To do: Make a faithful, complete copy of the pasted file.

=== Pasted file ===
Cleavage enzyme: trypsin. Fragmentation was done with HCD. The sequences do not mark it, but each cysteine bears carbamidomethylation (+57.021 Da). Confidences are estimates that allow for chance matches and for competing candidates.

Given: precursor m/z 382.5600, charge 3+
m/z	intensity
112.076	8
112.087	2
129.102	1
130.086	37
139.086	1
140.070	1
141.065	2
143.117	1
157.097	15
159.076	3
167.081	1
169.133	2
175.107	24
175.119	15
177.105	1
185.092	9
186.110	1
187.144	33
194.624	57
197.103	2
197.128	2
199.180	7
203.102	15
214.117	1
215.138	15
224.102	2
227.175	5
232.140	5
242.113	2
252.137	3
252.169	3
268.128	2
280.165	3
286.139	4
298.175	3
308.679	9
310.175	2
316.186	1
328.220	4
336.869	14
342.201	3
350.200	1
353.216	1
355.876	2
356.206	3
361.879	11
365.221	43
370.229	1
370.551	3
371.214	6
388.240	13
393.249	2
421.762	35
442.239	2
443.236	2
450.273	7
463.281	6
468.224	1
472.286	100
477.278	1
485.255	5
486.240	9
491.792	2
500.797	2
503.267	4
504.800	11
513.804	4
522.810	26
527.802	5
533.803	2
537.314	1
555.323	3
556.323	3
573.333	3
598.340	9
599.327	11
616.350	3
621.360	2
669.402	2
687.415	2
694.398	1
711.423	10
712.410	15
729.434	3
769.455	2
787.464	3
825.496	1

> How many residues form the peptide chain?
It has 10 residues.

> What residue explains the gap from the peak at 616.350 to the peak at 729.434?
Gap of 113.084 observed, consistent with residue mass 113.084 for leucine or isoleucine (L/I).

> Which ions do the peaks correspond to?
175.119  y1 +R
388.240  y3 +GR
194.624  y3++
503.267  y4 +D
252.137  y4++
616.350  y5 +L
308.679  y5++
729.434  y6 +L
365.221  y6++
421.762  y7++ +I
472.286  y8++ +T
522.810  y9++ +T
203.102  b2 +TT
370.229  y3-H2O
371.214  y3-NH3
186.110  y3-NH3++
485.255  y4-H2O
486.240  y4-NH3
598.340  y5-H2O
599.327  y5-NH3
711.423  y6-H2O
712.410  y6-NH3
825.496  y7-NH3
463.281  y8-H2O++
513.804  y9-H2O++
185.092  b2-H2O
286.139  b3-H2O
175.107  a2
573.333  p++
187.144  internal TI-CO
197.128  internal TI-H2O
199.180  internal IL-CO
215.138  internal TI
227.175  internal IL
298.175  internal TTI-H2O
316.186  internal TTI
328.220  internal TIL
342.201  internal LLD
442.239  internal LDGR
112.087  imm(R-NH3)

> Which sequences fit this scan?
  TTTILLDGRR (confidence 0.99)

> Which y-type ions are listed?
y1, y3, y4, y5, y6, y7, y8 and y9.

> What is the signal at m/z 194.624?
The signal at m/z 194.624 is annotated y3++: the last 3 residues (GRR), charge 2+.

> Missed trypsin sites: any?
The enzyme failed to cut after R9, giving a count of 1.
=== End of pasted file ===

Cleavage enzyme: trypsin. Fragmentation was done with HCD. The sequences do not mark it, but each cysteine bears carbamidomethylation (+57.021 Da). Confidences are estimates that allow for chance matches and for competing candidates.

Given: precursor m/z 382.5600, charge 3+
m/z	intensity
112.076	8
112.087	2
129.102	1
130.086	37
139.086	1
140.070	1
141.065	2
143.117	1
157.097	15
159.076	3
167.081	1
169.133	2
175.107	24
175.119	15
177.105	1
185.092	9
186.110	1
187.144	33
194.624	57
197.103	2
197.128	2
199.180	7
203.102	15
214.117	1
215.138	15
224.102	2
227.175	5
232.140	5
242.113	2
252.137	3
252.169	3
268.128	2
280.165	3
286.139	4
298.175	3
308.679	9
310.175	2
316.186	1
328.220	4
336.869	14
342.201	3
350.200	1
353.216	1
355.876	2
356.206	3
361.879	11
365.221	43
370.229	1
370.551	3
371.214	6
388.240	13
393.249	2
421.762	35
442.239	2
443.236	2
450.273	7
463.281	6
468.224	1
472.286	100
477.278	1
485.255	5
486.240	9
491.792	2
500.797	2
503.267	4
504.800	11
513.804	4
522.810	26
527.802	5
533.803	2
537.314	1
555.323	3
556.323	3
573.333	3
598.340	9
599.327	11
616.350	3
621.360	2
669.402	2
687.415	2
694.398	1
711.423	10
712.410	15
729.434	3
769.455	2
787.464	3
825.496	1

> How many residues form the peptide chain?
It has 10 residues.

> What residue explains the gap from the peak at 616.350 to the peak at 729.434?
Gap of 113.084 observed, consistent with residue mass 113.084 for leucine or isoleucine (L/I).

> Which ions do the peaks correspond to?
175.119  y1 +R
388.240  y3 +GR
194.624  y3++
503.267  y4 +D
252.137  y4++
616.350  y5 +L
308.679  y5++
729.434  y6 +L
365.221  y6++
421.762  y7++ +I
472.286  y8++ +T
522.810  y9++ +T
203.102  b2 +TT
370.229  y3-H2O
371.214  y3-NH3
186.110  y3-NH3++
485.255  y4-H2O
486.240  y4-NH3
598.340  y5-H2O
599.327  y5-NH3
711.423  y6-H2O
712.410  y6-NH3
825.496  y7-NH3
463.281  y8-H2O++
513.804  y9-H2O++
185.092  b2-H2O
286.139  b3-H2O
175.107  a2
573.333  p++
187.144  internal TI-CO
197.128  internal TI-H2O
199.180  internal IL-CO
215.138  internal TI
227.175  internal IL
298.175  internal TTI-H2O
316.186  internal TTI
328.220  internal TIL
342.201  internal LLD
442.239  internal LDGR
112.087  imm(R-NH3)

> Which sequences fit this scan?
  TTTILLDGRR (confidence 0.99)

> Which y-type ions are listed?
y1, y3, y4, y5, y6, y7, y8 and y9.

> What is the signal at m/z 194.624?
The signal at m/z 194.624 is annotated y3++: the last 3 residues (GRR), charge 2+.

> Missed trypsin sites: any?
The enzyme failed to cut after R9, giving a count of 1.